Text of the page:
Grace has been a reoccurring theme, woven throughout many aspects of my life, lately. Yet, being disciplined, in a non-legalistic way, has also been arising as well. I have read a bit on God's Grace a very long time ago and I know the two "discipline" and "grace" appear to be opposites but are in reality two parts of a greater whole.
Sections of the first chapter have just jumped off the page waving at me like brilliant flags. I wanted a place to share them. I encourage you to pick up the book, but if you don't have time, can't find it, or simply want the "Kristi's Notes" version feel free to read on. Much of it is directly quoted from his book.
Let me also warn you if you want to know more you might actually HAVE to go get a copy of the book since it is summer ball season, gardening season, we are summer schooling, and I seem to only remember to log onto my blog a few times a year lately. That *might* change. We shall see. I can't promise I will actually get back here to tell you about chapter 2. The book is old and likely sells for pennies on used book sites.
Here are some notes.... Oh, and you all will have to forgive me because I will be typing snippets with very little explanation or segue from one to another. (Why? Cause I'm excited but tired and don't want to spend a week in "compose" mode... OH!!, and it's my blog and I don't hafta! I know, I know! It'll LOOK BETTER if I do.....but currently I just want to give you the snippets!)
p13: "An understanding of how grace and personal, vigorous effort work together is essential for a lifelong pursuit of holiness."p17: "Regardless of our performance, we are always dependent on God's grace, His undeserved favor to those who deserve His wrath."
p21: "Without a continual reminder of the good news of the gospel, we can easily fall into one of two errors. The first is to focus on our external performance and become proud like the Pharisees. The second is the exact opposite of the first. It is the feeling of guilt."p.22: "Because we are focusing on our performance, we forget the meaning of grace: God's unmerited favor to those who deserve only His wrath. Pharisee-type believers unconsciously think they have earned God's blessing through their behavior. Guilt-laden believers are quite sure they have forfeited God's blessing through their lack of discipline or their disobedience. Both have forgotten the meaning of grace because they have moved away from the gospel and have slipped into a performance relationship with God.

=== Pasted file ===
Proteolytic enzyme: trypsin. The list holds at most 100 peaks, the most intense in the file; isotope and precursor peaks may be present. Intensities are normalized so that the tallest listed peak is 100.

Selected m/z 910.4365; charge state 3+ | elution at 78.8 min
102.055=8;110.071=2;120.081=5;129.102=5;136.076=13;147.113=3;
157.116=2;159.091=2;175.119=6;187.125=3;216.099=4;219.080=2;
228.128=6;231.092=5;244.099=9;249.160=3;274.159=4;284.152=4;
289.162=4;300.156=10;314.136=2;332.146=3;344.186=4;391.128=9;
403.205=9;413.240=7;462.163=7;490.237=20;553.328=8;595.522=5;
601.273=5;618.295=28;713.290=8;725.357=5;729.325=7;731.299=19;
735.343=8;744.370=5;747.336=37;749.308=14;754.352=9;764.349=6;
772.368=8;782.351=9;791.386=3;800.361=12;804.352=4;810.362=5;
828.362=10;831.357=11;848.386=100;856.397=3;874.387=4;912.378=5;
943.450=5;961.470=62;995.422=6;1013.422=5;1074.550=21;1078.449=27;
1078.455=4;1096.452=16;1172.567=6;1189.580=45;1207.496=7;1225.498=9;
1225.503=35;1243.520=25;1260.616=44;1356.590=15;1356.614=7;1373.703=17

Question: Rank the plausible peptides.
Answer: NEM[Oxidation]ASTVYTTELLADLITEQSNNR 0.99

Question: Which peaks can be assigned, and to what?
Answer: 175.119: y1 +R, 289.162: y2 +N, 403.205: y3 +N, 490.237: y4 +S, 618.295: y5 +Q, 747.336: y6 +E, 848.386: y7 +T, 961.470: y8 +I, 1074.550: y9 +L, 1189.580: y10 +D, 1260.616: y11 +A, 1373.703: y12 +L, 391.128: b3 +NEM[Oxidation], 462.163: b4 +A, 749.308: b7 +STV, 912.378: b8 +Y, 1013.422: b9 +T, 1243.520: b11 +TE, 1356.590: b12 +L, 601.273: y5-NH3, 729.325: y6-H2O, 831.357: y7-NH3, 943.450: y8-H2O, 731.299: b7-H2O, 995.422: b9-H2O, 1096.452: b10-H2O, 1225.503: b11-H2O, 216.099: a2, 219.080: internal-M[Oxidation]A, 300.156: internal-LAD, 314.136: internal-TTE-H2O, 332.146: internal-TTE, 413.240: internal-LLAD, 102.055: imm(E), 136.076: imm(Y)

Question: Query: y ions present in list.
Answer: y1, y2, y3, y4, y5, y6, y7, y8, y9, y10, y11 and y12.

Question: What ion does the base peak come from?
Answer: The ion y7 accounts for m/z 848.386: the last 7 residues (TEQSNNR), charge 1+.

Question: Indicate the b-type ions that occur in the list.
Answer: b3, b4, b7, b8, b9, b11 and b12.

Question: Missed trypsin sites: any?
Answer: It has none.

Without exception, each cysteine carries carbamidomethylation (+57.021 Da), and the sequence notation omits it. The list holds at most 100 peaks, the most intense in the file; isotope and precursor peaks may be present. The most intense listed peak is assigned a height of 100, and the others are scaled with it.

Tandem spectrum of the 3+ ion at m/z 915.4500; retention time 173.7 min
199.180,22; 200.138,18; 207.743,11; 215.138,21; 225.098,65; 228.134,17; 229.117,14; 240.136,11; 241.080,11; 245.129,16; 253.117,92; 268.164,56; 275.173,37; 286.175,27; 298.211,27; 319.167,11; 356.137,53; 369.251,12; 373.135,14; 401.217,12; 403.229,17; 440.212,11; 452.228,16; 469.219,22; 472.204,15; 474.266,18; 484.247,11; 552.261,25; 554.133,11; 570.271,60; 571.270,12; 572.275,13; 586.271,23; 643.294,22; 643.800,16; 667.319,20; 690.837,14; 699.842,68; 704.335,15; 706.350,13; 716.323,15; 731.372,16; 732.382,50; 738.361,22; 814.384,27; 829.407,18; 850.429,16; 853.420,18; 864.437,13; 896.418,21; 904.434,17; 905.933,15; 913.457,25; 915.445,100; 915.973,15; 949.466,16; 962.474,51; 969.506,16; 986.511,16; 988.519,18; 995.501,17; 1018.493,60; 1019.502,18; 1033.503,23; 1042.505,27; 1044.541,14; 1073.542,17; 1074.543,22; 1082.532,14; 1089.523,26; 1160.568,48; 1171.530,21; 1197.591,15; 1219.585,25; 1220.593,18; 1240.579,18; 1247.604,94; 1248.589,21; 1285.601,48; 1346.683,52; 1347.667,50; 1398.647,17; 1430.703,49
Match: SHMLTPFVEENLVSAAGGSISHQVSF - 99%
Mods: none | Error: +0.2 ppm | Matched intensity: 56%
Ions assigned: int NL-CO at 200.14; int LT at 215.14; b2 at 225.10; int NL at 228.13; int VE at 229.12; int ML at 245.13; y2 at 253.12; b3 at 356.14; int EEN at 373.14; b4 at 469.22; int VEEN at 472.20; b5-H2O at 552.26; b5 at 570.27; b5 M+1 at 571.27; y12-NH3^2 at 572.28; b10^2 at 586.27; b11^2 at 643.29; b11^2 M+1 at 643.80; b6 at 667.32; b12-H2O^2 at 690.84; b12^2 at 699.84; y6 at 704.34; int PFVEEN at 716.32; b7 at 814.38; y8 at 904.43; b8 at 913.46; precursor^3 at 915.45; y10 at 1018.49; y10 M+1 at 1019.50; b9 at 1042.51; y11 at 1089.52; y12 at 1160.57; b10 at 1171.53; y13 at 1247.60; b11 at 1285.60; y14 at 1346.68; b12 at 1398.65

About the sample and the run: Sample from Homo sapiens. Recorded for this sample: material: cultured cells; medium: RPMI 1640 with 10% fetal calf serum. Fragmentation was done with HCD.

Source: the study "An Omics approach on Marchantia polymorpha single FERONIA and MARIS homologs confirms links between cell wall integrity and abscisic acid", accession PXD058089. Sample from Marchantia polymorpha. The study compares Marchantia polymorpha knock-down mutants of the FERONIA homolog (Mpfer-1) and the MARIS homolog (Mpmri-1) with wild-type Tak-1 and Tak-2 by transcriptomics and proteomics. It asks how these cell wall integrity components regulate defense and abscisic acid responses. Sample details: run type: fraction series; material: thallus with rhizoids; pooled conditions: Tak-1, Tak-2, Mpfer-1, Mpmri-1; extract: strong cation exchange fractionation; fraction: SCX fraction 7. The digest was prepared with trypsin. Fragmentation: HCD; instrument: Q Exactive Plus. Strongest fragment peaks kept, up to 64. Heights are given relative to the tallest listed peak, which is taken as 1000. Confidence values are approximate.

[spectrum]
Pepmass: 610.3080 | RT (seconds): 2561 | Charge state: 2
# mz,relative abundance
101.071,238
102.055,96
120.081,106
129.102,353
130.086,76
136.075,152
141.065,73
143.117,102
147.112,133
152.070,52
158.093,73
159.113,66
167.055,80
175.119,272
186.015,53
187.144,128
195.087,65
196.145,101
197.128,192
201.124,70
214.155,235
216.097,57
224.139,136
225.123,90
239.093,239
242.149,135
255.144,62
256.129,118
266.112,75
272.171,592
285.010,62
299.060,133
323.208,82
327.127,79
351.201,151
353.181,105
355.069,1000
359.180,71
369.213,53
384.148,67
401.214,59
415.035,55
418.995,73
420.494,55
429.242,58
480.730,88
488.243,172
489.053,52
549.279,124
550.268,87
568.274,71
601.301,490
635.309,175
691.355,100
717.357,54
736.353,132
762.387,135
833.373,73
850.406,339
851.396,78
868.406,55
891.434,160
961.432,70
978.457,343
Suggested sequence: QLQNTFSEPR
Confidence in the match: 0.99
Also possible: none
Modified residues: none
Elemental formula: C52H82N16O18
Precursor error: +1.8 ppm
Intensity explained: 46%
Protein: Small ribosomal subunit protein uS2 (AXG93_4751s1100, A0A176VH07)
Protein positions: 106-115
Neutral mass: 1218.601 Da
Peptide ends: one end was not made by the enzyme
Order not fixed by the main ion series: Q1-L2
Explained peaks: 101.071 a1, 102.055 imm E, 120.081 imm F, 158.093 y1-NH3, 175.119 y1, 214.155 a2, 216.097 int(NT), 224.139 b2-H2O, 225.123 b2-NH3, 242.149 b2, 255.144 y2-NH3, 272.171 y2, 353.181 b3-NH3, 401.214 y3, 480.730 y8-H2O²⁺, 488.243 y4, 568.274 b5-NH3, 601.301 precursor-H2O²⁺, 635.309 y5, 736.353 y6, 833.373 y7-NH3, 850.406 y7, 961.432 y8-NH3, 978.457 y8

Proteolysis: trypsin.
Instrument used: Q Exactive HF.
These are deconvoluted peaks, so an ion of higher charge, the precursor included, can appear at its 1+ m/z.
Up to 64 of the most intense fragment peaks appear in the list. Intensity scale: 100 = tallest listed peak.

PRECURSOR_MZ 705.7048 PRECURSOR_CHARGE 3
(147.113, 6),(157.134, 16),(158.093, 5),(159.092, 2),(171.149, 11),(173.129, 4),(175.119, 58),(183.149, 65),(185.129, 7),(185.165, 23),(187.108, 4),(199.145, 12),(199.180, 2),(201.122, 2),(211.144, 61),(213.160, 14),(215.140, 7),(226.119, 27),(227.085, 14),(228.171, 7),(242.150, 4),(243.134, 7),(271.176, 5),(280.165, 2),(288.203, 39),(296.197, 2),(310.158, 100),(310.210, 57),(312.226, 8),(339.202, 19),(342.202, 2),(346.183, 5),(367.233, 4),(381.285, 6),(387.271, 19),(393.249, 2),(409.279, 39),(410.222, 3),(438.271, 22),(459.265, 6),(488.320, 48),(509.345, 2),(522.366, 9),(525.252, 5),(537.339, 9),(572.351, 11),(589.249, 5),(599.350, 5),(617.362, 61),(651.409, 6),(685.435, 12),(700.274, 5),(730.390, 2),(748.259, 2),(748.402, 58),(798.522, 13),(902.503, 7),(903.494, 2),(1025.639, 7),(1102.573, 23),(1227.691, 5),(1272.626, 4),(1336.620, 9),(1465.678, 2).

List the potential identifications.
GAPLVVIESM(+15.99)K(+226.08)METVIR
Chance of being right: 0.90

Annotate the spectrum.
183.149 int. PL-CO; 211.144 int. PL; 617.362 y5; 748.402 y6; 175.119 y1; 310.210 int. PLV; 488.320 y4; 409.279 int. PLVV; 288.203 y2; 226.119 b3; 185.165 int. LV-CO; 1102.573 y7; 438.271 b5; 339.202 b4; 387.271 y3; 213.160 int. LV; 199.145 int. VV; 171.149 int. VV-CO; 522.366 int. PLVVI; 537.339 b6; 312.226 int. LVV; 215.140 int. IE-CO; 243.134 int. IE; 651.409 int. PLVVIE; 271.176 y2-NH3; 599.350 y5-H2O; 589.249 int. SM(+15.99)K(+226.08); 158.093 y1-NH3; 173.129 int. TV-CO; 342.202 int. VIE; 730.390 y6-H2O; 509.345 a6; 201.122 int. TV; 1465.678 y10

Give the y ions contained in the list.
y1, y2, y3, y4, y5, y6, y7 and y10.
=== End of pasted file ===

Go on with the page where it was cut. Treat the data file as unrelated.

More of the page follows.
p24: "Years ago I heard a godly minister say, 'Discipline without desire is drudgery.'"p24-25: "What compelled or motivated Paul in such a strong manner was not a continual challenge to be more disciplined, or more committed, or more holy. Rather it was his constant heartfelt awareness of Christ's love for him. It was not the thought that "I ought to do this or that" or a feeling of guilt for not doing something that motivated him. Rather it was his overwhelming sense of Christ's love for him that spurred him on. . . . Duty or guilt may motivate us for awhile, but ONLY a sense of Christ's love for us will motivate us for a lifetime. If the love of Christ for us is to be the motivating force for a life of discipleship, how then can we come to the place where we are actually conscious of His love? The answer is, through the message of the gospel. As we continually reflect upon that gospel, the Holy Spirit floods our hearts with a sense of God's love to us in Christ. And that sense of His love motivates us in a compelling way to live for Him. . . . A sense of obligation and duty NEVER stimulates such a desire within us. Only love does that."
***Kristi side note: That last quote is SO POWERFUL to me. It has been my clinging to my basic tenets of faith and the hard to believe message of love behind the cross and resurrection that have pulled me through some of my biggest struggles. We *do* because we feel so loved we can't possibly imagine sitting without doing something. ***
p25-26: "Preaching the gospel to ourselves every day addresses both the self-righteous Pharisee and the guilt-laden sinner that dwell in our hearts. . . it reminds us that we ARE indeed sinners in need of God's grace. Perhaps more importantly, though, preaching the gospel to ourselves every day gives us the joy (... of the risen Lord), gives us courage to face the day, and offers us hope that God's favor will rest upon us, not because we are good, but because we are in Christ."p26: "Repentance is one of the Christian's highest privileges. A repentant Christian focuses on God's mercy and God's grace."
p27."May I never boast except in the cross of our Lord Jesus Christ." (Galatians 6:14)